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Rick Salutin and Dimitri Lascaris examine what happens when political celebrities tackle climate change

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JUSTIN TRUDEAU: [Translated from French] Canadians have chosen change, real change. SHARMINI PERIES, EXEC. PRODUCER, TRNN: That was the newly-elected Canadian prime minister, Justin Trudeau, on election night. Justin Trudeau arrived in Washington on Wednesday. A highly-anticipated state dinner is in the works for his visit on Thursday, March 10. On the agenda for the meetings between the president and the prime minister are the environment, security, and trade, after which Canada and the U.S. is expected to announce a joint climate plan. Trudeau’s state visit to Washington is regarded as the most important visit in the last 19 years by a Canadian prime minister, and the White House is pulling out all the stops to welcome him. But what is expected to be achieved, particularly on trade and climate change? These two issues will perhaps affect us on both sides of the border, and joining me to discuss all of this today is Dimitri Lascaris and Rick Salutin. Rick Salutin is a longtime Canadian journalist, and we have grown up with Rick Salutin, who was a reporter for the Globe and Mail and the Toronto Star. He’s a novelist, playwright, and journalist based in Toronto. And also joining us from Vancouver is Dimitri Lascaris. Dimitri is a Canadian lawyer, called to the bar in Ontario and New York. He is now a correspondent for the Real News Network. Gentlemen, thank you both for joining me today. Now, gentlemen, there’s much conversation around the visit, centered on the environment, with Obama wanting to make climate change his legacy, and Trudeau, of course, campaigning in a big way on environmental issues, making various promises. In fact, one of his first acts after taking office was to go to Paris to sign the climate agreement. So Dimitri, let me go to you first. What is on the table in terms of climate change to be discussed, and what is really at stake for us? DIMITRI LASCARIS: Well, 2014, up until that point in time, was the hottest year on record. 2015 beat 2014 by an unprecedented margin. This was followed by January 2016, which was the hottest month ever recorded, again, by an historic margin. And February appears to have beaten January soundly. So what we are experiencing is a climate crisis of unprecedented proportions that’s accelerating. And it appears that the scientific community consistently, almost consistently underestimates the severity of climate change and the rapidity of climate change. So we really have a global state of emergency on our hands. You know, prior to going to Washington, I suspect the timing of this was intentional, first Justin Trudeau met with the premiers of the provinces in Vancouver. The expectation had been when he went to COP21 in Paris that within 90 days he was going to formulate a plan to meet Canada’s emissions reductions target, which, by the way, is the weakest target in the G7, and is currently the same target that Stephen Harper, who is probably the worst prime minister we’ve ever had on environmental issues, adopted in May of last year. So Justin Trudeau has simply embraced that target, said he was going to formulate a plan within 90 days of COP21. It turns out that in Vancouver there was no plan. There was a plan to make a plan, and that’s about all that can be said about what came out of Vancouver. It’s not clear exactly how we’re going to achieve even that rather pathetic emissions reductions target. So he’s going to Washington with, really, as far as I can tell, nothing concrete to offer. I’m sure there are going to be some wonderful, you know, expressions of rhetoric coming out of the meetings with the Obama administration about the seriousness of both governments to tackle the climate crisis. But it’s hard to see what, if anything, Justin Trudeau is going to be able to deliver of a serious nature, given the status of the talks with the premiers. PERIES: And Rick, get in on this. What is on the agenda, what do you expect will come out of this meeting? RICK SALUTIN: Well, it’s always a little embarrassing to see how excited Canadians, especially politicians and journalists, tend to get when they get some focus in Washington. So I think we’ll see a certain amount of peeing themselves over how much attention they’re getting. In terms of policy, I don’t know. I think that there are certain possibilities. I’m interested in the trade questions. And especially whether they’ll say anything about the TPP. I think, you know, it’s interesting that the model for all of these wretched trade deals that have de-industrialized much of Canada and the U.S. was the original Canada-U.S. trade deal. And in 1988, followed by NAFTA. And they got by with a certain amount of sprinkling of fairy dust, and promising good results. But this far down the line you can see they’re not, they’re not working. And even this, Bernie Sanders’ victory in Michigan, was a result of people living with the results of these trade deals. So I think, I’ll be interested to see if they try to do anything on the TPP, or are more or less ready to let it fade. It’s hard to know how committed either of them is to it. Certainly their financial backers want this deal. But it’s become really toxic electorally, I think. PERIES: And Dimitri, one of the items under discussion is, of course, the pipeline between the U.S. and Canada. Your thoughts on how this might pan out in the meeting? LASCARIS: Well, I think Trudeau–I mean, at the same time as Trudeau was issuing lofty declarations from the First Ministers meeting in Vancouver, he said very clearly and unambiguously that pipelines were part of the solution. Amazingly, really, because the science is showing unambiguously that we have to leave the vast majority of the fossil fuel reserves, the known fossil fuel reserves, in the ground, something on the order of 80 percent. Pipelines will undoubtedly facilitate expansion of the tar sands. So it’s remarkable, really, I think it’s not too strong a phrase to say that the Trudeau government has continued to live in a state of denial. You can’t achieve what we need to do in the climate crisis context with, while you’re simultaneously building pipeline infrastructure. Having said that, I don’t think Trudeau is going to go to Washington, or is going to Washington with the thought of trying to revive Keystone XL. That may be something which the government attempts to do, depending on who is elected and who replaces Obama. But I think they understand that Obama has committed himself not to approving the Keystone XL pipeline. I think they’re only going to generate friction by pressuring him to alter course at this stage. And there’s no need for them to do that. They could, as I say, you know, in a matter of a year or so take this up with the new government [inaud.] who is elected. SALUTIN: Just going to say, I think we’re at a bit of a different point with the pipeline. Because Harper had, the previous government, Harper had only one economic policy, which was to just dig all that dirty oil out of the ground, and sell it as fast as you could. And he let every other aspect of the Canadian economy languish, and pretty well die. Especially manufacturing in Ontario and Quebec. So I think, although Trudeau has said he was committed to this pipeline, and he’s said he’s committed to at least one pipeline to the East Coast in Canada, there’s also a real motivation there to expand what the Canadian economy is about. And there may be an opportunity there, as well. I also think on the environmental thing, I mean, these guys are opportunists. And Trudeau certainly is. On the other hand, it is in his interest, politically, to outflank his opposition on the left. Namely, the social democrats, what’s called the NDP. And he did manage to outflank them on the left and to win election in the fall. And I think the environment is one of the areas where it’s in his interest to be able to claim something. PERIES: In a 60 Minutes interview with Trudeau, Laura Logan did a real favorable interview, introducing the prime minister to Americans. There is much fanfare among Canadians, too, really the world over, when it comes to Trudeau, much like there was for Obama when he took office. And of course, during his campaign as well. But is all of this fanfare justified? Some would argue that after ten years of a Harper Conservative government that tremendously rolled back Canadian values, yes, it is a breath of fresh air. What do you have to say, Rick? SALUTIN: Nobody could fulfill all the promises that were made during that campaign, or probably any campaign. If you proceed from a sort of a base of low expectations, which I do, then you tend to feel a bit better about these things. They did bring in the Syrian refugees they said they were going to bring in, in more or less the time frame they said they would, which was kind of surprising. It wouldn’t have been surprising if they hadn’t done it. But overall, on most of these issues, I’m sort of with Bernie Sanders on this. You cannot accomplish anything from a position of leadership unless you really get pushed. But the, so the question is, is this a government that is at least–is this a government that is pushable in a way that the Harper government was not? And I’m inclined to say and to think, yes. On at least a number of these files, yes. PERIES: So Dimitri, is all of these favorable sentiments really progressive when it comes to Justin Trudeau, and is he really an alternative to the Harper-led government? LASCARIS: I’m unfortunately skeptical that we’re going to see the quote-unquote “real change” that was promised to the electorate by Justin Trudeau. And I think, I mean, there were many reasons that one might adopt a pessimistic view. I’m going to talk about one, and that was his recent interview, I think it was on 60 Minutes, where he was repeatedly invited to comment on Donald Trump, who as we all know seems headed to winning the Republican nomination for the presidential election. And let’s look at this in context. Donald Trump has said that undocumented Mexican workers in the United States are criminals and rapists. He has openly embraced torture and said, you know, that we need to embrace torture in order to, quote-unquote, “beat the savages”. He has called for banning of the entry of Muslims into the United States. He has openly embraced the notion that the families of terrorists should be killed, which is a war crime. So you could hardly imagine a more reprehensible figure taking the nomination from the Republican party. This has not–the fact that this is an election has not stopped conservative figures from other countries closely allied to the United States, and here I’m talking about three Mexican presidents, who have compared Donald Trump’s rhetoric to that of Mussolini and Hitler, nor has it stopped David Cameron, a country from the UK, a country very closely allied to the United States, obviously, from saying that Donald Trump is divisive and stupid, and members of the British parliament have called Donald Trump a hate preacher. Our so-called progressive prime minister went on 60 minutes and repeatedly was invited to comment on Donald Trump, and said more or less, I’m [just not] picking a fight with Donald Trump. So you’re hearing criticism, rather justified criticism, coming from conservative foreign leaders. Our supposedly progressive foreign prime minister is not willing to condemn the clearly racist and bigoted and extraordinarily dangerous rhetoric of Mr. Trump. I think that speaks volumes about what we can expect from Justin Trudeau going forward. PERIES: All right, gentlemen. Thank you so much for joining me today, and I hope to have you back after Trudeau’s visit to Washington, DC, perhaps on Friday. LASCARIS: Thank you. SALUTIN: Thanks very much. PERIES: And thank you for joining us on the Real News Network.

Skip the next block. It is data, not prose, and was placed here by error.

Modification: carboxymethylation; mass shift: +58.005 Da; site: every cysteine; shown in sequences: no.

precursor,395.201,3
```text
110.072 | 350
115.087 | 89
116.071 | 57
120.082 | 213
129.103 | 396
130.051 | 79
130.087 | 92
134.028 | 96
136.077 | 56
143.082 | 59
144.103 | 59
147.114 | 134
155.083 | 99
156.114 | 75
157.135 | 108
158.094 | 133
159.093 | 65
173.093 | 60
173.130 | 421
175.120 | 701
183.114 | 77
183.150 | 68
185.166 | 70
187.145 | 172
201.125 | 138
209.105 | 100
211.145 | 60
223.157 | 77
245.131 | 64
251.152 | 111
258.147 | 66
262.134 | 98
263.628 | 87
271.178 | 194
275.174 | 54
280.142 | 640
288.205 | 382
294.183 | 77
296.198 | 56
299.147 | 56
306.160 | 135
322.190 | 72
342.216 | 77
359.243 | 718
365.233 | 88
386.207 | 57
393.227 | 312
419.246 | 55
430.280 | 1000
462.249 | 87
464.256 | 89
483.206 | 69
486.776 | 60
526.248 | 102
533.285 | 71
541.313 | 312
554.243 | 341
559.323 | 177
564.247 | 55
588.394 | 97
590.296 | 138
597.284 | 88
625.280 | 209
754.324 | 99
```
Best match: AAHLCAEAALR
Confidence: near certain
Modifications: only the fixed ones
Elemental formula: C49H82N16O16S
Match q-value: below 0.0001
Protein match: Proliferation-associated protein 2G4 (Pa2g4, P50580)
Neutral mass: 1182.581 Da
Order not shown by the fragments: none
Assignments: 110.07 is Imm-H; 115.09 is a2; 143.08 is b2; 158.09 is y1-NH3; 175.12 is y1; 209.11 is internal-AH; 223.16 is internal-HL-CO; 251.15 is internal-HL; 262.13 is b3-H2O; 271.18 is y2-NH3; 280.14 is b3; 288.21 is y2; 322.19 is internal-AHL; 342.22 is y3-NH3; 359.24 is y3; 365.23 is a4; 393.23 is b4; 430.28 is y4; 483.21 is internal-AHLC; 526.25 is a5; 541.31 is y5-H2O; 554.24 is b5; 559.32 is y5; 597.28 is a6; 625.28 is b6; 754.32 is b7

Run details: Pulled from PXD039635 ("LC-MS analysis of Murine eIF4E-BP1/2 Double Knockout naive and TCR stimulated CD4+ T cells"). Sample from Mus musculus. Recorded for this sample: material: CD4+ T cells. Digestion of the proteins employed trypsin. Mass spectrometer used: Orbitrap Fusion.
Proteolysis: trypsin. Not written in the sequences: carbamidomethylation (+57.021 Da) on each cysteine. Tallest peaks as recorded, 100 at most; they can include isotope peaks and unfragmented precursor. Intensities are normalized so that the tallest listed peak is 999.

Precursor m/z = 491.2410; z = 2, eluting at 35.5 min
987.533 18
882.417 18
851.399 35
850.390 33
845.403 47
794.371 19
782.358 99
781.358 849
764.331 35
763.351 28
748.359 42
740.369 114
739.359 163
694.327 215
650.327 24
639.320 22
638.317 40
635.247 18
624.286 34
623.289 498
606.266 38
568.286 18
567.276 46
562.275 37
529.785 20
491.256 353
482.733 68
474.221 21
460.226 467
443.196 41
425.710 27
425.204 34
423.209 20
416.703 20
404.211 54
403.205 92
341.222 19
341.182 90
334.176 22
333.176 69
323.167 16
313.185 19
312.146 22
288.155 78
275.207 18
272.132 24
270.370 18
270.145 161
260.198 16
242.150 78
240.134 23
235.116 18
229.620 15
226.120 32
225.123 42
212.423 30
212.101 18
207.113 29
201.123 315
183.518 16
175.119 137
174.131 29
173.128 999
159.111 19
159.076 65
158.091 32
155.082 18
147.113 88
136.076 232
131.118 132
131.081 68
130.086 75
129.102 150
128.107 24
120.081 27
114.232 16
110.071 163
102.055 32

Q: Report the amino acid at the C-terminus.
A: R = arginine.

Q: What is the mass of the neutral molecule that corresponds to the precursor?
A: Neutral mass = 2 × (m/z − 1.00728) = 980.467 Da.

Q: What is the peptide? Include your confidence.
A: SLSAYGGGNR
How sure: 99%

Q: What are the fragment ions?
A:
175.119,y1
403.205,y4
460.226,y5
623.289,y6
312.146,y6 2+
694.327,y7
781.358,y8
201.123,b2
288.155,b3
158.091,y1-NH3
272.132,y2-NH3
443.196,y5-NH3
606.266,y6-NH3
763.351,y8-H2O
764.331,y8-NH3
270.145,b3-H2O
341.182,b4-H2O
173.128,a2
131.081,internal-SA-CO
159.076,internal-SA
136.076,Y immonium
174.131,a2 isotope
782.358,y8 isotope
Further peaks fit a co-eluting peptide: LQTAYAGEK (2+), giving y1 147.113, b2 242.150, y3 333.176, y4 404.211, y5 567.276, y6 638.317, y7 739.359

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Dimitri Lascaris is a lawyer that focuses on human rights and environmental law. He is the former justice critic of the Green Party of Canada and is a former board member of the Real News Network. You can follow him @dimitrilascaris and find more of his work at

Rick Salutin is an novelist, playwright and freelance journalist based in Toronto, Canada. He has written columns for Canadian Business, Toronto Life, TV Times, and This Magazine, of which he is a founding editor, as well as a series of plays, novels and books. He was The Globe and Mail media columnist from 1991 to 1999 and is now an op-ed columnist with that paper.